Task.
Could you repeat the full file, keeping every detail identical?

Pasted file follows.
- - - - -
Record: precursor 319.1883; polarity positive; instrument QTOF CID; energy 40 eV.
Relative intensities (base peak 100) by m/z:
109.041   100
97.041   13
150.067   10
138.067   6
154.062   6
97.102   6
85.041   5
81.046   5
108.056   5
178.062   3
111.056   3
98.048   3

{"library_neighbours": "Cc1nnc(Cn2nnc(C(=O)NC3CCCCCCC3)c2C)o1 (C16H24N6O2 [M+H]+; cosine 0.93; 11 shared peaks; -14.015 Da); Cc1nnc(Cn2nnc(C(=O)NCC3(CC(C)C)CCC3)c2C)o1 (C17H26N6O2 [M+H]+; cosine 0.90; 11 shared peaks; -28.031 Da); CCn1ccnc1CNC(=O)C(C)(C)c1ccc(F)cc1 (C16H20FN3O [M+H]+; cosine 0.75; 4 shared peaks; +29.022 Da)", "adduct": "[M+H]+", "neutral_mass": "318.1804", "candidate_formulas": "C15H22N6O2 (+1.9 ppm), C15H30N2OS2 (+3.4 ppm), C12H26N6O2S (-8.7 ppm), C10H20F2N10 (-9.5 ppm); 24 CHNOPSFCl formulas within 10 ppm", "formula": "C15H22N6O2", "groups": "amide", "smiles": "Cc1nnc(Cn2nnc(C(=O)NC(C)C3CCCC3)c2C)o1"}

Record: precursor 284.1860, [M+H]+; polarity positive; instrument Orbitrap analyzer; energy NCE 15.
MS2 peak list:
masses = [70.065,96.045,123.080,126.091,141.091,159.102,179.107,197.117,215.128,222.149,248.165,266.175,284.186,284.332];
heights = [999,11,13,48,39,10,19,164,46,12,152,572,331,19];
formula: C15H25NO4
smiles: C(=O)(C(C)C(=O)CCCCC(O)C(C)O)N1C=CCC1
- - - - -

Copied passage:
Record: precursor 319.1883; polarity positive; instrument QTOF CID; energy 40 eV.
Relative intensities (base peak 100) by m/z:
109.041   100
97.041   13
150.067   10
138.067   6
154.062   6
97.102   6
85.041   5
81.046   5
108.056   5
178.062   3
111.056   3
98.048   3

{"library_neighbours": "Cc1nnc(Cn2nnc(C(=O)NC3CCCCCCC3)c2C)o1 (C16H24N6O2 [M+H]+; cosine 0.93; 11 shared peaks; -14.015 Da); Cc1nnc(Cn2nnc(C(=O)NCC3(CC(C)C)CCC3)c2C)o1 (C17H26N6O2 [M+H]+; cosine 0.90; 11 shared peaks; -28.031 Da); CCn1ccnc1CNC(=O)C(C)(C)c1ccc(F)cc1 (C16H20FN3O [M+H]+; cosine 0.75; 4 shared peaks; +29.022 Da)", "adduct": "[M+H]+", "neutral_mass": "318.1804", "candidate_formulas": "C15H22N6O2 (+1.9 ppm), C15H30N2OS2 (+3.4 ppm), C12H26N6O2S (-8.7 ppm), C10H20F2N10 (-9.5 ppm); 24 CHNOPSFCl formulas within 10 ppm", "formula": "C15H22N6O2", "groups": "amide", "smiles": "Cc1nnc(Cn2nnc(C(=O)NC(C)C3CCCC3)c2C)o1"}

Record: precursor 284.1860, [M+H]+; polarity positive; instrument Orbitrap analyzer; energy NCE 15.
MS2 peak list:
masses = [70.065,96.045,123.080,126.091,141.091,159.102,179.107,197.117,215.128,222.149,248.165,266.175,284.186,284.332];
heights = [999,11,13,48,39,10,19,164,46,12,152,572,331,19];
formula: C15H25NO4
smiles: C(=O)(C(C)C(=O)CCCCC(O)C(C)O)N1C=CCC1